Other teams, such as the the Raspas of Corpus Christi – who usually go by the Hooks, and the Flying Chanclas of San Antonio – normally the Missions – incorporate a component of nostalgia to their name. Latino children know well to fear the chancla, orchanclazo, a sandal that, when worn by mothers and grandmothers, often doubles as a discipline tool. The San Antonio Missions have taken the chancla, a symbol deeply entrenched in San Antonio’s Tex-Mex culture, and turned it into their new identity.
Christopher Charles, known on Twitter as @RiddleMeeChris, is a long-time Missions fan and loves to bring his sons to games. He was one of the first fans to order a fitted cap featuring the new logo.
“I’m excited for the Flying Chanclas because of what it represents. Almost every Latino adult or child, for generations, know, fear, and respect the long arm of the Chancla,” said Charles, in an interview over Twitter. He took to social media to show off his new hat. “The almighty Chanclas is universally recognized as the source of power!”
After the Copa launched, the Missions had more than 1,000 T-shirt and hat orders in under 24 hours. By week’s end, there were more than 2,000. Part-time employees were brought in to help package merchandise.
Other teams have also seen their new merchandise sell out and have had to order more.
Another encouraging sign, experts say, is the length of the campaign. Unlike Noche Latina, this campaign lasts several months and spans more than 19 states. This allows the minor league to examine what is working for one club and apply those lessons to a different club later on.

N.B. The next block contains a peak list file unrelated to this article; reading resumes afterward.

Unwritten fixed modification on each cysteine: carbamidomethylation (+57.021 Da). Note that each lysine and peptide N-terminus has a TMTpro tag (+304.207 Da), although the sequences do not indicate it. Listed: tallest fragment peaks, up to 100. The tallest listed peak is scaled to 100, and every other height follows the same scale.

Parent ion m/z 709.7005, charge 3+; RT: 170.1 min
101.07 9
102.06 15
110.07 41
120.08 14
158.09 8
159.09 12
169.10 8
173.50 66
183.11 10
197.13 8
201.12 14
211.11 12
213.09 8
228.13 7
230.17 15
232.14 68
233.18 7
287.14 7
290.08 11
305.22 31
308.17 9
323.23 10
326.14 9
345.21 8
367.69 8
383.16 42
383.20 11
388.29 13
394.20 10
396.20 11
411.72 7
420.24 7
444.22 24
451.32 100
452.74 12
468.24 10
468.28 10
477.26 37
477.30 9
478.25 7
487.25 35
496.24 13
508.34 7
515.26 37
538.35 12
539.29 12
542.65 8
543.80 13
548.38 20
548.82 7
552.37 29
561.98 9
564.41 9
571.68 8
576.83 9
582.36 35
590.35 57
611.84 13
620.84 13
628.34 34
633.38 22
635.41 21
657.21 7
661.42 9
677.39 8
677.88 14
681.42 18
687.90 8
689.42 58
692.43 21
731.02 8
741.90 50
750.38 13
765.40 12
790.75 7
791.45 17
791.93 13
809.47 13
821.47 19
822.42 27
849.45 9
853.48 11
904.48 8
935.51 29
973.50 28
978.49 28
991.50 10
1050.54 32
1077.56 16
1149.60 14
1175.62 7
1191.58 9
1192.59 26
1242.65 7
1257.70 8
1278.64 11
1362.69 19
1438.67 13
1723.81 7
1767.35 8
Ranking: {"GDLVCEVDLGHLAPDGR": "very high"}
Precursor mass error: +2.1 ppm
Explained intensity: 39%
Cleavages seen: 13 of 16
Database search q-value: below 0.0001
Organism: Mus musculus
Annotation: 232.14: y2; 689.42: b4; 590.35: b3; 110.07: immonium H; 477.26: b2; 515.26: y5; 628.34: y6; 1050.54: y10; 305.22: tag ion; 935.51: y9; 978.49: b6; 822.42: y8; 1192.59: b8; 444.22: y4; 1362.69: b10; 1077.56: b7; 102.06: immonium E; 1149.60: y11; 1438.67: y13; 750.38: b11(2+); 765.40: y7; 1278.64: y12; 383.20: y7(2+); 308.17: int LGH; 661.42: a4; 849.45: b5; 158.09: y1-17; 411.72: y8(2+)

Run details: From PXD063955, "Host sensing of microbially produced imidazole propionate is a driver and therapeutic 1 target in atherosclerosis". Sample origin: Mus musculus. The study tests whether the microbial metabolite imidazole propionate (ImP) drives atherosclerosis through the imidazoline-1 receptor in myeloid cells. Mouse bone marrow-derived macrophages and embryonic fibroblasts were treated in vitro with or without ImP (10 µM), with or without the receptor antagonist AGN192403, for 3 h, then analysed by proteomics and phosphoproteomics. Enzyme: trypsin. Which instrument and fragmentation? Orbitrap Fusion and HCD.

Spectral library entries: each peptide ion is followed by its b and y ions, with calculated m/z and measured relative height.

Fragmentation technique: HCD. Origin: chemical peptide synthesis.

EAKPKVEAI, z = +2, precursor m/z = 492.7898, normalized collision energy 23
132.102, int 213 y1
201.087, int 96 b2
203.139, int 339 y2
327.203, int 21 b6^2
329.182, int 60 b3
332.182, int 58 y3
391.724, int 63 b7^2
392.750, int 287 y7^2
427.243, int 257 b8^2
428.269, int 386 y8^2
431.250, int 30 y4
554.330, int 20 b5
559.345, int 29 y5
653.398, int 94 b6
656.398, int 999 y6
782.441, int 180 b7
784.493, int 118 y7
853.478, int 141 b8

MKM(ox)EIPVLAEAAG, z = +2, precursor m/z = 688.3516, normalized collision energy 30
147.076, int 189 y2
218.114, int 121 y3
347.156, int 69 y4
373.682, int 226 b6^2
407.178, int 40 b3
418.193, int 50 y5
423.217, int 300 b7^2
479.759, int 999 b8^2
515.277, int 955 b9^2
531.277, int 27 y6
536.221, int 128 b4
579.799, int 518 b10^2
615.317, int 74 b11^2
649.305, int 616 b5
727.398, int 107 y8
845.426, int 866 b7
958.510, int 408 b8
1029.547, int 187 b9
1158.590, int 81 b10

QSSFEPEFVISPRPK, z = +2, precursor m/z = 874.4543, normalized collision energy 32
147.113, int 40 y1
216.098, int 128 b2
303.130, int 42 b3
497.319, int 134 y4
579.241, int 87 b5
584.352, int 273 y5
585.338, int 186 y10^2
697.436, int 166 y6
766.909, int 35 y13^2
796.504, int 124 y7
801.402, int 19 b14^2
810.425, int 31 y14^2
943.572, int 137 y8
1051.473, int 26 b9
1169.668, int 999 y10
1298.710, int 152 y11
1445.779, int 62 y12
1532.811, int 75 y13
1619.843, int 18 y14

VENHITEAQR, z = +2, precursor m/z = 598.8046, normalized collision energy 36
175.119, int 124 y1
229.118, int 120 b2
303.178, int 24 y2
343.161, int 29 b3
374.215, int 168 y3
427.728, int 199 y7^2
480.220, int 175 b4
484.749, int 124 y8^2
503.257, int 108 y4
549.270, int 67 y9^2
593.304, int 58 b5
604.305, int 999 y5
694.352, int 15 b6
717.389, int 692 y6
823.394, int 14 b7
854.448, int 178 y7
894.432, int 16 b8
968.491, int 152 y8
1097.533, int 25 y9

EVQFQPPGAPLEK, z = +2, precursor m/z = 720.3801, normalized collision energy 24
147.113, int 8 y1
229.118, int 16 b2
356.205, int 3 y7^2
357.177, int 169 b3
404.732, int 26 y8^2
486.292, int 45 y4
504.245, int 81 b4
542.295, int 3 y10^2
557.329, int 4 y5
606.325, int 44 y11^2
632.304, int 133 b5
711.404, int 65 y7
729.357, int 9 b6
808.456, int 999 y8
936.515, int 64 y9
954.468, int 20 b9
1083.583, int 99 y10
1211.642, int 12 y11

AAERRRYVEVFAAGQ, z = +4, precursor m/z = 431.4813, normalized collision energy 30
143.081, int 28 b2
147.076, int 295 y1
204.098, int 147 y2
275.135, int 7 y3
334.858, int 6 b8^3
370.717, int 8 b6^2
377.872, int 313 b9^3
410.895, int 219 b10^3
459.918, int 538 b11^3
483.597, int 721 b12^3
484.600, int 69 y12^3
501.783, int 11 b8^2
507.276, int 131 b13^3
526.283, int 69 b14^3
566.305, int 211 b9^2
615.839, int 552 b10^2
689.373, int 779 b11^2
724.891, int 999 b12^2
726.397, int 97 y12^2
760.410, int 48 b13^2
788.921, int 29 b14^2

Michael Butterworth, a professor of communication studies at the University of Texas at Austin, said Minor League Baseball is known industry-wide for “the art of ballpark promotion.” He notes that the league, in its attempts to reach fans in “unique and creative ways,” is undoubtedly cognizant of the country’s changing demographics and the potential power of the Latino consumer.
“There’s a recognition of that influence,” said Butterworth, who studies sports culture, social issues, and communication. “If it’s just simply another demographic that we can carve people into and sell them merchandise, from a marketing and promotions standpoint there’s a logic there. But if it’s a recognition that this is a prominent and influential part of the community, that this is a means by which that community can have more ownership over the team’s identity, then that’s a very different thing.”
For the fan-centric minor leagues, the end goal is to create an experience that is more welcoming and familiar to all of its fans. And while it may be too early to know for sure, there appears to be a genuine excitement for the Copa that distinguishes it from hispandering missteps of the past.
“We were fairly adamant this had to be a multi-game initiative,” Hunzeker said. “It can’t be a one-hit wonder, because that’s not telling the story we want to tell of being committed to our communities.”